By Ayse Gunaysu and Nadya Uygun
Special for the Armenian Weekly
On Oct. 2, 2012, members of the Revolutionary Socialist Labor Party (DSIP) gathered in front of the Haberturk offices, a mainstream print and visual media group, carrying a banner that read, “Fatih Altayli: Return the Church [to its Owners].” The smaller placards in their hands expressed their demand clearly: “This heritage is a reward of the Genocide!” “Give the seized churches and Armenian villages back to their true owners!” “How and why on earth a person can own a church?” “We are all Hrant, we are all Armenian!”
Who is Fatih Altayli?
Altayli is one of the most enthusiastic public denialists in Turkey. On a television program, in the presence of Agos editor-in-chief Rober Koptas, he said he would spit in the face of whoever said Armenians were subjected to genocide. He is a male chauvinist and an ardent sexist, and is aggressive towards the women’s rights struggle in Turkey. Referring to an almost legendary human rights lawyer, Eren Keskin, he said (again, on TV), “The first instance I meet her, I will sexually harass her,” presumably because of her efforts to extend legal help for women raped and sexually harassed while under the custody of the Turkish armed forces and police. Keskin had already been turned into a hated figure by the state, by nationalists—the everyday, ordinary-life nationalists, meaning the majority of the Turkish public—and was receiving death threats.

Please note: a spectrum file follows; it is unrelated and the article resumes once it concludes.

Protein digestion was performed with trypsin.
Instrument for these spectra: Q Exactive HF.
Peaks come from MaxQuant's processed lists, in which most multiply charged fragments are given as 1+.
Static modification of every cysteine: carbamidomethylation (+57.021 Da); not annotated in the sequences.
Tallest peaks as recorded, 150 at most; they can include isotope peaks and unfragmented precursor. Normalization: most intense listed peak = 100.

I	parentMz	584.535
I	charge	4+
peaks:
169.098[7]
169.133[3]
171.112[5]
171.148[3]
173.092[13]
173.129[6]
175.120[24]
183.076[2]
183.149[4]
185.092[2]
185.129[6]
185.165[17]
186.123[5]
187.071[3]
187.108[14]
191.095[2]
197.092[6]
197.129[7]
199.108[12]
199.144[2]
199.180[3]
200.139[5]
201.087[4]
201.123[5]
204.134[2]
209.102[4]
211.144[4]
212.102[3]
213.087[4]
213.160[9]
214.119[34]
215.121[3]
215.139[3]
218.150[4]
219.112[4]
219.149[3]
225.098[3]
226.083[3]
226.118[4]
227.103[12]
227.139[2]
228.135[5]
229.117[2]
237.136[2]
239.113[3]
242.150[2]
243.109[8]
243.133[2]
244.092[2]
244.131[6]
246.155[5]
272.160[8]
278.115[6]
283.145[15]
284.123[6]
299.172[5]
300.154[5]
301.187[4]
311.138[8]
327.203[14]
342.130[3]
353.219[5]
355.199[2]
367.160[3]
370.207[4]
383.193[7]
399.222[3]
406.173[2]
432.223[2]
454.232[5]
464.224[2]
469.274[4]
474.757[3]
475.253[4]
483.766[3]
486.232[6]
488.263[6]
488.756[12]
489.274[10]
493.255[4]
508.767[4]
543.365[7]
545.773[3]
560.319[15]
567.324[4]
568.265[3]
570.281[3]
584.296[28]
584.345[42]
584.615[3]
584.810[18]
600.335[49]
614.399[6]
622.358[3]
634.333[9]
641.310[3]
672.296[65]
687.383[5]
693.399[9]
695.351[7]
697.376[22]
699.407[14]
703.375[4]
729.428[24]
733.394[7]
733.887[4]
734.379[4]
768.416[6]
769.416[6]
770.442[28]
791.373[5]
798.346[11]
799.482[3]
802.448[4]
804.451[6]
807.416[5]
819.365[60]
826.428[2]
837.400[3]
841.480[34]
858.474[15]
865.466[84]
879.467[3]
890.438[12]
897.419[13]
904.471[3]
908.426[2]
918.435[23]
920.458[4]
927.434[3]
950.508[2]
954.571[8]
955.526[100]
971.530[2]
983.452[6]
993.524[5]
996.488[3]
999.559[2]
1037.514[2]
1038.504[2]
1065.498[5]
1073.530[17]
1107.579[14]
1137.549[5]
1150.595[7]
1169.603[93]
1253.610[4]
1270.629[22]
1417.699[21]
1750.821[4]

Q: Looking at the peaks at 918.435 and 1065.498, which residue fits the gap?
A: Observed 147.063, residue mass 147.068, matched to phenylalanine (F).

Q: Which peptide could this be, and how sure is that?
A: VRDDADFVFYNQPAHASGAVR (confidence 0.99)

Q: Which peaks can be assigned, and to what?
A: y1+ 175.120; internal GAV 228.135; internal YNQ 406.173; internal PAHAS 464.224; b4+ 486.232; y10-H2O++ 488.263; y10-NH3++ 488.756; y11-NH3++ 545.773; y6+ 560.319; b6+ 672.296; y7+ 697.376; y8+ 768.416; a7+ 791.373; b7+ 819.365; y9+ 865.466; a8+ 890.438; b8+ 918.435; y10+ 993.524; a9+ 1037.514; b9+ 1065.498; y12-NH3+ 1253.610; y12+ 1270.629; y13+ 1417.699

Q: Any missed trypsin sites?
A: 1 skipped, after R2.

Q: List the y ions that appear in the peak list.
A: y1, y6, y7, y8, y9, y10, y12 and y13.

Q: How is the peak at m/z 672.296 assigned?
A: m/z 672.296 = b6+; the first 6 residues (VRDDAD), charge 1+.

Genocide and wealth
In the Sept. 22, 2012 issue of the Daily Taraf,1 a report titled “What will become of the church owned by Fatih?” told of the Varakavank Armenian Church in Van’s Yukari Bakrac village. According to the report, when the Provincial Directorate of Culture in Van petitioned to restore this historic building, the response from the title deed department clearly indicated that the church, and also the entire village, belonged to Husamettin Altayli—that is, the grandfather of Fatih Altayli, a well-known anchorman, the producer of a popular talk show, and the chief editor of the daily Haberturk, a mainstream newspaper with one of the highest circulation numbers in Turkey.